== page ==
Vusisizwe learners are Big on Biodiversity Print
While most Grade 10 learners were on holiday, a group of 15 learners from the Vusisizwe Secondary School, in Worcester, started the school holiday by attending a workshop to learn more about South African biodiversity.

The workshop, titled "Big on Biodiversity", was hosted by the Iimbovane Outreach Project and took place from 30th of June to the 1st of July.

Since 2006, the Vusisizwe Secondary School has been partnering with the Iimbovane project team to teach Grade 10 learners about biodiversity science, the scientific method, field monitoring and biodiversity conservation.

Together with members from the Iimbovane project team, the learners learnt about the scientific methods that scientists use to collect environmental information. This was followed by the learners taking their turn to explore the diversity of different ecosystems.  

Learners were introduced to the rich diversity of the Fynbos biome during a visit to the Helderberg Nature Reserve, where they were shown how to make their own reference books that will help them with plant identification in the future.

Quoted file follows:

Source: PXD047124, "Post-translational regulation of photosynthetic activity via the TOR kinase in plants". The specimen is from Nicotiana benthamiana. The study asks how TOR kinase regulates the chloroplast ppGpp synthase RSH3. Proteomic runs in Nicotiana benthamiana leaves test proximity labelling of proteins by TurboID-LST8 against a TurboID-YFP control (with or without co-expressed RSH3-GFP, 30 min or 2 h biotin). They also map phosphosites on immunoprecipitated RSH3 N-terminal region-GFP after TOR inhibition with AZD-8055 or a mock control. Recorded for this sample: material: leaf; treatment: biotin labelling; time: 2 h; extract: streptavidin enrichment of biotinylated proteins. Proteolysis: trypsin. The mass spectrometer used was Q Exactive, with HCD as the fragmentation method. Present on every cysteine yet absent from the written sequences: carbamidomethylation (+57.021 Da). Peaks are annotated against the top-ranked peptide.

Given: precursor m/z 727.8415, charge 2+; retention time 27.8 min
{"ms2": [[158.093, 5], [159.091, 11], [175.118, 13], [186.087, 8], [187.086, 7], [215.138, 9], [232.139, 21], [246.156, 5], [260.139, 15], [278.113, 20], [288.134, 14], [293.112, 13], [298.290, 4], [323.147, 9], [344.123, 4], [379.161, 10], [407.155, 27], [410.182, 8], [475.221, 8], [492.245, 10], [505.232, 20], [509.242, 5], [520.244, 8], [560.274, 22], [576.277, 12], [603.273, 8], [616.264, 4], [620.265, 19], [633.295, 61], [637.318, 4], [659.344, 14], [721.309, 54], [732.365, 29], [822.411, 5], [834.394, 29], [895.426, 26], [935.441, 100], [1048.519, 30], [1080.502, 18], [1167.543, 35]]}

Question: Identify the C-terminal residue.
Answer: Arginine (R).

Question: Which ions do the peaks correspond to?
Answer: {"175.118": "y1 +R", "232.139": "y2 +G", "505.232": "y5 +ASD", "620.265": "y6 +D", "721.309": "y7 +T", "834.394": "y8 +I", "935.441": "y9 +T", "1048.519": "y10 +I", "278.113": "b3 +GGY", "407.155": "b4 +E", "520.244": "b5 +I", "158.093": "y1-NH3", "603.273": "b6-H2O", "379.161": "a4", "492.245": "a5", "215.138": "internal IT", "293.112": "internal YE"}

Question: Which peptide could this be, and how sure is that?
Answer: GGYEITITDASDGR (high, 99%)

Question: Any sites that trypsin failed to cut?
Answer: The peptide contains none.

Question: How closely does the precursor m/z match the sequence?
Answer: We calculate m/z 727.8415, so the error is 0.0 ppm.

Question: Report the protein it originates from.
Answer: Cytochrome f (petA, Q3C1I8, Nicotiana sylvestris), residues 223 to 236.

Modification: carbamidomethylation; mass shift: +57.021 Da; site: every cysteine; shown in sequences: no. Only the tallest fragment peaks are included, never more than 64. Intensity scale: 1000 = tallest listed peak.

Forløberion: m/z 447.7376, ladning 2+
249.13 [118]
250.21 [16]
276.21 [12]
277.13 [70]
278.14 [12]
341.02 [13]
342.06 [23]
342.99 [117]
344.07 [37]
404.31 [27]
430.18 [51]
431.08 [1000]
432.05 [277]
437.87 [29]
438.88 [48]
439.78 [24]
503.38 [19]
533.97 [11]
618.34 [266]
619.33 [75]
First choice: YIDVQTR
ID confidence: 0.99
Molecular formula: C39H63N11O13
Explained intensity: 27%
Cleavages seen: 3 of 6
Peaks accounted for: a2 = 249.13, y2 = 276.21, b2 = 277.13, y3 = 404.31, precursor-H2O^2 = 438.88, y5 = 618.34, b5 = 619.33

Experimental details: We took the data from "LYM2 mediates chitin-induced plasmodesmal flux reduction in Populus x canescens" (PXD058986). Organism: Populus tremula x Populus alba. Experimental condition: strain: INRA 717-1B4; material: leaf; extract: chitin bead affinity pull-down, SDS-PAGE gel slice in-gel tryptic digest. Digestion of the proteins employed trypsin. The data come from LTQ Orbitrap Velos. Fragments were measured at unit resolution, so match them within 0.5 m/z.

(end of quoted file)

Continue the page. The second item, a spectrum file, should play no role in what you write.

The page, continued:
One of the workshop sessions also dealt with soil diversity and learners were given the opportunity to use high quality microscopes to identify small species.

It was a great experience to work with my group to find insects with different sampling methods and then looking at them through a microscope and to see that they have hair on their bodies.” says Zandile Jantjies, a Grade 10 Life Science learner from Vusisizwe Secondary School. 
The workshops also gave the learners a glimpse at “life as a student” on a university campus. Learners were taken on a campus tour and shown the different faculties and the courses each faculty offers, as well as a visit to the underground library.

The Vusisizwe learners left for home having a greater understanding of the importance of biodiversity and how we unconsciously rely on it in our daily lives. “I’ve learnt that ants are very important to us even if they’re small and that we must value biodiversity.” says Amoré Stryers. 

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